Every time I’ve expressed a pretty clear opinion, someone always asks, “What about ___? What about ___? And what about ___?”
Of course, it’s absolutely necessary to ask questions in discourse. We need open dialogue and hearty discussion, and it’s okay to disagree.
But missing a “what-about” doesn’t mean I suddenly endorse the opposite of what I missed. Because I’m human, and I miss certain angles, and I’m not always balancing my opinion with a billion different nuances — I am bound to leave cracks in opinions.
We are way too quick to demonize each other on these openings, and you see it happen in the blogosphere like we’re just waiting for a lame duck to attack. I wish I could address every single exception, and maybe we should try it, but to strive for an economy of words while balancing them is always an uphill task. We could offer a bit of grace here.
If I say, “Love everyone” and you say “What about the Nazis?” — I’m not endorsing Hitler and eugenics and White Power.
If I say, “Have grace and be patient” and you say “What about my drug-addicted wife-beating money-stealing friend?” — I’m not endorsing heroin or spousal abuse or bank robbers.
If I say, “Don’t be a religious overbearing guilt-tripper” and you say “What about some grace for those guilt-trippers?” — then please know that I include myself in what I’m saying, and I’m not above my own criticism.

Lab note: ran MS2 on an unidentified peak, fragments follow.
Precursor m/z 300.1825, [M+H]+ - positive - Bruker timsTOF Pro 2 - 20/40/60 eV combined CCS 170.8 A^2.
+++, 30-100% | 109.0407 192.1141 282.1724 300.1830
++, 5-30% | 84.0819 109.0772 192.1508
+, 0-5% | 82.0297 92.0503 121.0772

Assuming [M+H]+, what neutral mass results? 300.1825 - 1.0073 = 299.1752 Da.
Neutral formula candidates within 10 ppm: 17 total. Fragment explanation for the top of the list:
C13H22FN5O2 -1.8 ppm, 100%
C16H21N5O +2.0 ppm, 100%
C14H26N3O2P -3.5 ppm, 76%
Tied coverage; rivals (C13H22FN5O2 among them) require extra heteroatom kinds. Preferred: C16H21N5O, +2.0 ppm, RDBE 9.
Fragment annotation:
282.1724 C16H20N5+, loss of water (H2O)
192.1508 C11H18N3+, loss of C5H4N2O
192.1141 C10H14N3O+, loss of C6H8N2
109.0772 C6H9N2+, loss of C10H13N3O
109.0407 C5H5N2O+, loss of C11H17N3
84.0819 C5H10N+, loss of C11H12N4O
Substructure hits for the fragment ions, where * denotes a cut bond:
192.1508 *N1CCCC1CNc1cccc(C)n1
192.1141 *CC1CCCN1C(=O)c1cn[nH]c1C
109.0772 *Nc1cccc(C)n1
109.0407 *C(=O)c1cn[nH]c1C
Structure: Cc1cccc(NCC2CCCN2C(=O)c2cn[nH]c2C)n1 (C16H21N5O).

All this is the worst sort of logical fallacy that wouldn’t hold up with a college freshman in Intro to Law. It’s a bizarre straw-man that makes us look tough by beating up a cartoon.
Can we maybe stop forcing words into other peoples’ mouths? I regret doing this too. It’s a misquoting massacre. There are so many times someone misunderstands me and I want to get snarky and yell, “Yeah that’s what I was trying to say. You totally figured me out, champ! You showed me.” But I just get sad about the whole thing.
Even if it sounds like you or I are making an implication: a slippery slope is not a cliff, and making arguments out of implications is the behavior of young children in a playground. Dialogue is for grown-ups. I’m terrible at this sometimes, but that’s exactly why we need grace.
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